Emma Watson has ranted and raved about The Queen of the Tearling, so naturally I picked it up. Kelsea is a nineteen year old girl who becomes Queen, but taking her crown will not be easy. Even her own uncle the Regent wants her dead, she is thrown into a castle where spies and assassin’s run rampant.

Overall

I thought The Queen of the Tearling was well written. There are some very trope like aspects to the story and I was expecting a more political journey, but that was sort of skimmed over which was a little bit of a disappointment. In fact I’m not even sure whether I will continue on with the series, it’s definitely not one that I’m rushing out for.

Story/plot

I thought that the story and plot was superficial. A lot of things were looked at and started on but very few were developed. In fact the entire thing felt rushed and I could see areas where there needed to be more explanation. There were a lot things I liked about the story, the natural progression of the story arc, and the seemingly natural problems, that she seems to encounter as Queen.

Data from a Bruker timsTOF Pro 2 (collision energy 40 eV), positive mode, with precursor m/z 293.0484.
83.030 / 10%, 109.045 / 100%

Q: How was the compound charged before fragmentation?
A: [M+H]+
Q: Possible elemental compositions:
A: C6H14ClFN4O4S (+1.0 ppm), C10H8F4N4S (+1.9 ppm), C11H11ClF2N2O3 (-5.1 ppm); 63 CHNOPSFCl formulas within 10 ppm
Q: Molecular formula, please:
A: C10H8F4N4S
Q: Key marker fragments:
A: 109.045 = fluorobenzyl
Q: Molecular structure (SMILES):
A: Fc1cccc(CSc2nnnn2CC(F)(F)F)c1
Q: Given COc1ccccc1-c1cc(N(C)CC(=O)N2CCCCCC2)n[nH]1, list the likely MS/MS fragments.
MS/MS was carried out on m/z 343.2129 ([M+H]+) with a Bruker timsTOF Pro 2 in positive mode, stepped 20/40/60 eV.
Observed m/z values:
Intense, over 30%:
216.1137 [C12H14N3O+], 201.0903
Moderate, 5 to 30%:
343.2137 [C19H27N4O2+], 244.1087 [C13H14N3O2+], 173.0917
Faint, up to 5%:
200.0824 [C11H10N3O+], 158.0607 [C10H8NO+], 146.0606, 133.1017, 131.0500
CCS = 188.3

The Queen of the Tearling needed more of a political vibe to it. This felt like a filler kind of book, there was no real action or consequences. I really thought there would be a massive climax but it nothing really happened. There were scenes of action but nothing coherent. If I had to sum up the story/plot of this book. I would have to say that there was a lot of bits but they didn’t really fall into place for me.

The one thing that I couldn’t understand about The Queen of the Tearling was the secrecy, no one could tell Kelsea the mistakes that her mother had made whilst she was on the throne. Surely making sure that someone didn’t make the same mistakes would be of the upmost importance. It was confusing and frustrating to say the least. Probably the thing that I hated the most about this book.

Characters

Kelsea Rayleigh

The main character, the Queen of the country, and a seemingly ‘normal’ girl who lived in hiding for the entirety of her childhood. She is a strong character for what its worth but I don’t feel any kind of connection to her. No love or hate, she was just a character, she had some decent lines but there was nothing else about her.